Enter the A280 and the A260 into the Calculator. The calculator will evaluate the Protein from Layne Equation. 

Protein from Layne Equation Formula

P = 1.55*A280 -.76*A260


  • P is the Protein concentration from Layne Equation ((mg/mL))
  • A280 is the A280
  • A260 is the A260

To calculate Protein concentration from Layne Equation,

How to Calculate Protein from Layne Equation?

The following steps outline how to calculate the Protein from Layne Equation.

  1. First, determine the A280. 
  2. Next, determine the A260. 
  3. Next, gather the formula from above = P = 1.55*A280 -.76*A260.
  4. Finally, calculate the Protein from Layne Equation.
  5. After inserting the variables and calculating the result, check your answer with the calculator above.

Example Problem : 

Use the following variables as an example problem to test your knowledge.

A280 = 7

A260 = 6


What is the significance of A280 and A260 in protein concentration measurement?

A280 and A260 are measurements of absorbance at 280 nm and 260 nm wavelengths, respectively. A280 is used to estimate protein concentration because proteins absorb UV light at 280 nm due to the presence of aromatic amino acids. A260, on the other hand, is often used to measure nucleic acid concentration. The ratio of A280 to A260 can help differentiate between protein and nucleic acid in a sample.

How accurate is the Layne Equation for determining protein concentration?

The Layne Equation provides an estimate of protein concentration based on UV absorbance measurements. While it is a widely used method, its accuracy can be influenced by the presence of other absorbing substances in the sample, the purity of the protein, and the specific amino acid composition of the protein. It is considered a reliable method for relatively pure protein solutions.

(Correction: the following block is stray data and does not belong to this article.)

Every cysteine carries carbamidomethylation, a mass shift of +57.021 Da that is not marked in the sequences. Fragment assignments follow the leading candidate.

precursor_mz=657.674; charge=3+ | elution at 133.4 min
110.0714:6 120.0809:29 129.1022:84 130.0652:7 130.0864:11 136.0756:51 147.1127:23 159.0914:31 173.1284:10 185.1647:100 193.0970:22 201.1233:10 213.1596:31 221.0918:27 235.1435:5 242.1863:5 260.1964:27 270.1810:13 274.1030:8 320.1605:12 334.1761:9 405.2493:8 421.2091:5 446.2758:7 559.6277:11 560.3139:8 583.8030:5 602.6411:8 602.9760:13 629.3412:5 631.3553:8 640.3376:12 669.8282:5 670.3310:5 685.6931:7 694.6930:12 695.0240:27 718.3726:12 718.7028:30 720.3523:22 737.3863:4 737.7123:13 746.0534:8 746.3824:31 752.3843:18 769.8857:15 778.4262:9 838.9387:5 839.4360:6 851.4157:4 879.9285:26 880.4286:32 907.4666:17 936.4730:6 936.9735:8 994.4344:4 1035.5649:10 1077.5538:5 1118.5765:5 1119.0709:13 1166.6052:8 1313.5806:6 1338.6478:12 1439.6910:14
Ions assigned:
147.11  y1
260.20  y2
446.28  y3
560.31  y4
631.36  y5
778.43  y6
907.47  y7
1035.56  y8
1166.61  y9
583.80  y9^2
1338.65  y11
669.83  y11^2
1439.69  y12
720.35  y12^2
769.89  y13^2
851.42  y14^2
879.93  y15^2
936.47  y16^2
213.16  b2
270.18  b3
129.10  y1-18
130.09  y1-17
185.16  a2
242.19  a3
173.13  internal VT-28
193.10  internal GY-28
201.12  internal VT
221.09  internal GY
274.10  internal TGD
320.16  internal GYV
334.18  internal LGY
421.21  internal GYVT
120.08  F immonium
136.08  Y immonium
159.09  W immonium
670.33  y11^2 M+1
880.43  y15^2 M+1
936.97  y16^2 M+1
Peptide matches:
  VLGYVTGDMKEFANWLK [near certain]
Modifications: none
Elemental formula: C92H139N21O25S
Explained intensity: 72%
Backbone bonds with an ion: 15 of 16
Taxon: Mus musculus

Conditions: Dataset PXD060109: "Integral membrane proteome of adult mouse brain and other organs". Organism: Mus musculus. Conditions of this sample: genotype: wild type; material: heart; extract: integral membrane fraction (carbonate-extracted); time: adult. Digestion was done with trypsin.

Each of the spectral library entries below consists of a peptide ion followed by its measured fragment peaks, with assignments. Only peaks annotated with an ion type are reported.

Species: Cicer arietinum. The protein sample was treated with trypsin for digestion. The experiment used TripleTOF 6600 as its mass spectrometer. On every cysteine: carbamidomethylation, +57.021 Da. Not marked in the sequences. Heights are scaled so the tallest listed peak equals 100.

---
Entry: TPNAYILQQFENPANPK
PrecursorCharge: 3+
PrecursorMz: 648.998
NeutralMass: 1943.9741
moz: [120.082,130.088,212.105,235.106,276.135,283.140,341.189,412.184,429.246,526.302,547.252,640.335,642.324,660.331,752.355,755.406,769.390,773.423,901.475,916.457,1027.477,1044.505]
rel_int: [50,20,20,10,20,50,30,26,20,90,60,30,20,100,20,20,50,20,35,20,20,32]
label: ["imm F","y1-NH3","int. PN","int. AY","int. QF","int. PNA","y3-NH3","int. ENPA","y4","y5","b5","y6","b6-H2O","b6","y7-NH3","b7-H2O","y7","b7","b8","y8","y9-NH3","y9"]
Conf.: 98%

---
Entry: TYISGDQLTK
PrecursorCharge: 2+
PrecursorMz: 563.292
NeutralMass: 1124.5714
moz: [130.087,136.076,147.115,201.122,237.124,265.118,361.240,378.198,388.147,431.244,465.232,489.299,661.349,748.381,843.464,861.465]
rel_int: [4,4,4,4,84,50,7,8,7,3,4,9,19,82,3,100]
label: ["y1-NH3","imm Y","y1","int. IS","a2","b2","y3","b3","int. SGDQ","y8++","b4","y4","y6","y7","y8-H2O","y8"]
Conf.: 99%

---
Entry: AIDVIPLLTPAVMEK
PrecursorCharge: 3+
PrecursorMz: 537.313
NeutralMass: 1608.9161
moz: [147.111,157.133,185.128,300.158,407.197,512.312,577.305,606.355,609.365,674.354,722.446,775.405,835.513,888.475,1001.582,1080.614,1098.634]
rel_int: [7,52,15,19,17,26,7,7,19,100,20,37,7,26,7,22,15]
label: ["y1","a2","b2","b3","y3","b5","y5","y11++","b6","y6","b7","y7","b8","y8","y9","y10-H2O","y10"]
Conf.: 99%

Can the Layne Equation be used for all types of proteins?

The Layne Equation is generally applicable to a wide range of proteins, given that most proteins contain aromatic amino acids that absorb at 280 nm. However, the equation might not be as accurate for proteins with low levels of these aromatic amino acids or for proteins that have significant amounts of absorbing contaminants. In such cases, alternative methods or additional purification steps may be necessary.

Is there a need for calibration or standards when using the Layne Equation?

While the Layne Equation provides an estimate of protein concentration based on direct measurements of A280 and A260, the use of calibration standards can improve accuracy. These standards, typically solutions of known protein concentrations, can help account for variations in the measurement setup, such as differences in the spectrophotometer. Calibration with standards is recommended especially when precise quantification is necessary.